The latest issue of the NZ Drug Foundation magazine Matters of Substance was published recently -- and, as ever, the folks at the foundation were happy -- nay, keen -- for my column in the magazine to be published here for discussion. That's it below.
You can read the rest of the magazine and find out more about becoming a member of the Drug Foundation, or simply subscribe to its information services, here.
When it was revealed this year that British comedian Keith Allen was to take ecstasy on live TV, in the interests of science, the Home Office was unimpressed.
"Televising the use of illegal drugs risks trivialising a serious issue," read a stern statement provided to The Observer. "Our licensing regime allows legitimate research to take place in a secure environment so that harmful drugs can't get into the hands of criminals. There is no evidence to suggest that the current listing of MDMA as a Schedule 1 substance is a barrier to attracting funding for legitimate purposes."
To be fair, Channel 4's record of television-as-raw-spectacle -- and Allen's record of enthusiastic partying -- did not promise an increase in the sum of human understanding.
But Drugs Live: The Ecstasy Trial did actually turn out to embody a genuine, controlled trial exploring MDMA's effect on the brain, funded from the programme's production budget. The experiment, designed by researchers Val Curran and David Nutt, was designed to test MDMA's potential in therapy for post-traumatic stress disorder. The 26 subjects were given 83mg of MDMA, or a placebo, placed in an MRI scanner for 90 minutes, then subjected to cognitive and perceptual tests. Eight among them, including Allen and the novelist Lionel Shriver, were also interviewed for TV.
No one actually took an E on live TV, and the entire experiment could have been conducted without being televised at all. So was there a point to the programme? Well, yes. When did you last see a popular television show that showed and explained what a double-blind trial actually was?
In the event, the twin-night live TV event that commentators feared would trivialise science probably erred too far on the side of sobriety. The most common complaint from reviewers was that Drugs Live was boring. But the two million-odd viewers (tens of thousands of whom tweeted along as they watched) did get to see real scientists debate the science around the drug. Curran and Nutt were enthusiastic about their results, but Swansea university psychology professor Andy Parrott declared MDMA still not worth the risk as a therapeutic option.
Viewers also got visible proof of an important fact: psychoactive drugs affect different people differently. One subject, Hayley, an ordained priest, had what appeared to be a remarkable and fulfilling experience, but former SAS officer Phil Campion was plainly distressed under the influence.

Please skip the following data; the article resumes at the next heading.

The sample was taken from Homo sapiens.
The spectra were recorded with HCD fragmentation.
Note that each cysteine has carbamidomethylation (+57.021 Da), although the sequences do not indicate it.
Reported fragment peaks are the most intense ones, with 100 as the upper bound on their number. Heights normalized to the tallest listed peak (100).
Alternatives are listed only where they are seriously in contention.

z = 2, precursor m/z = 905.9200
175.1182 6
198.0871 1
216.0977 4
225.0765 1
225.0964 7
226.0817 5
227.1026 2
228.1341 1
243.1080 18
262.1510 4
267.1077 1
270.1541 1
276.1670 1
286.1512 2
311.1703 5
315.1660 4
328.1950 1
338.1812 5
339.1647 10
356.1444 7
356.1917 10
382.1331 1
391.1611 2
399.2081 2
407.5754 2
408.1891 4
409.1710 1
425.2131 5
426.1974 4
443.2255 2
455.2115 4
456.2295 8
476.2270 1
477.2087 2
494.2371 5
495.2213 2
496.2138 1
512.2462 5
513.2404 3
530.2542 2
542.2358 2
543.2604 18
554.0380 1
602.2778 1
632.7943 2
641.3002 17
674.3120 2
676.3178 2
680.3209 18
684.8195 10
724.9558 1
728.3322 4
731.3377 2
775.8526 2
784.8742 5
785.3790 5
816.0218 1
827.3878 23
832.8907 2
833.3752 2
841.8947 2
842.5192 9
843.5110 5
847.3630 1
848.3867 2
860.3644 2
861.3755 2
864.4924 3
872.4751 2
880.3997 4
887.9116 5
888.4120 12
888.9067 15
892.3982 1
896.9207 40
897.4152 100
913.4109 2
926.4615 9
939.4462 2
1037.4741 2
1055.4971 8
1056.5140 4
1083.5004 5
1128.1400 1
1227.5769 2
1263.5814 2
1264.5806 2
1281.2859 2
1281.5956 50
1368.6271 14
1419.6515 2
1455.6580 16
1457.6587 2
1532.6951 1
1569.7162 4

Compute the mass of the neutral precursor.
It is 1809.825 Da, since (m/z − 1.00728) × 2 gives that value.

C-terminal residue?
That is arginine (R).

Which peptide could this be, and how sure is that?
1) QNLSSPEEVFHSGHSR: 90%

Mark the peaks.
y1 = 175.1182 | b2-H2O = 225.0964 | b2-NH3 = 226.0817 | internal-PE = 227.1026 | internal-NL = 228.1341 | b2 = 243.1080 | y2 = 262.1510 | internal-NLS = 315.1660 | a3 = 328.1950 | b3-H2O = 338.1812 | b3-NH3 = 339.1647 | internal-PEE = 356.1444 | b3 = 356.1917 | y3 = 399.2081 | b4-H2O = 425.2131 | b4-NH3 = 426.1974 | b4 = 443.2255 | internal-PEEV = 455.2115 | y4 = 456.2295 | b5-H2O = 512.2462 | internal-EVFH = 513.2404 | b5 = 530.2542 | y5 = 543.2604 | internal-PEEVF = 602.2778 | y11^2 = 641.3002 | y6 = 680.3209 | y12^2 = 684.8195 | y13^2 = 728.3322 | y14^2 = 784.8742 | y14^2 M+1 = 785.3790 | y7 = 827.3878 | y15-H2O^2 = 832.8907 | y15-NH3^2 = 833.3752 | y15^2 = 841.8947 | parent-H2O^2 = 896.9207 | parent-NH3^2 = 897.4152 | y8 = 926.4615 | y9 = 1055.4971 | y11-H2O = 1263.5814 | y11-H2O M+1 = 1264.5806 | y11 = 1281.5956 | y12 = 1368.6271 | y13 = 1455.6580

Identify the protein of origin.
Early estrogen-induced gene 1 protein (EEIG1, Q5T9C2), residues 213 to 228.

In the course of fitfully successful efforts to provide information about the drug, the programme revealed that a third of the "Ecstasy" pills seized at Glastonbury Festival contained no MDMA, but instead potentially dangerous substances such as BZP and TFMPP, "which can cause vomiting, fits and irregular heart rhythms". (Yes, those are the potentially dangerous substances that were for sale in New Zealand dairies while MDMA was a Class A drug).
It might have tried the patience of some reviewers, but Drugs Live: The Ecstasy Trial demonstrated that it is possible to have a sane, sensible media discussion about psychoactive drugs.
Meanwhile, a rather different kind of programme -- National Geographic channel's series American Weed: Mile-High Showdown -- has demonstrated that reality TV has its uses too. Technically, it's an "obs-doc" -- an observational documentary -- and it balances the personal narratives of its core cast members with a compelling look at how complex cannabis law reform can be.
It's set in Colorado, where medical marijuana laws have made things tricky for cops, criminals and everyone else. The police in Colorado appear to raid illicit marijuana operations with some gusto – but they have to be careful to only take a little leaf for testing, in case it’s claimed that the crop is being legally grown for medical use. Illicit marijuana growers face the irksome competition of new-agey types and whiny twentysomethings selling the product perfectly legally from their clean, pleasant "health centre" premises. The health centres in turn catch heat from citizens who organise community referenda in pursuit of bylaws that make their businesses difficult, or even impossible, to run. Things get tense.
American Weed is compulsory viewing for anyone interested in drug reform. It demonstrates that, done the way it has been in Colorado and other states, medical cannabis is highly likely to (as its critics point out) weaken prohibition overall. More than 100,000 state residents are licensed to buy medical pot, but the programme makes clear that many of them do so with recreational intent too.
The difference is now moot. On the first Tuesday of November, Amendment 64 to the state constitution passed by referendum: legalising, taxing and regulating the possession and cultivation of cannabis by adults. That’s the next series sorted, then.
We could have programmes as provocative as these. Instead, we have TV3's Drug Bust, which is American Weed without the civics, Drugs Live without the science. It's wholly to do the spectacle of the bust. In theory, this sort of show should humanise its subjects, but even its protagonists, the police officers, do little more than disgorge clichés and unchallenged assertions. We never really find out where anyone else comes from or where they end up.
If the other two shows are example of popular television that might take us somewhere in terms of policy, New Zealand's Drug Bust is simply about policing. And we're not going to learn much from that at all.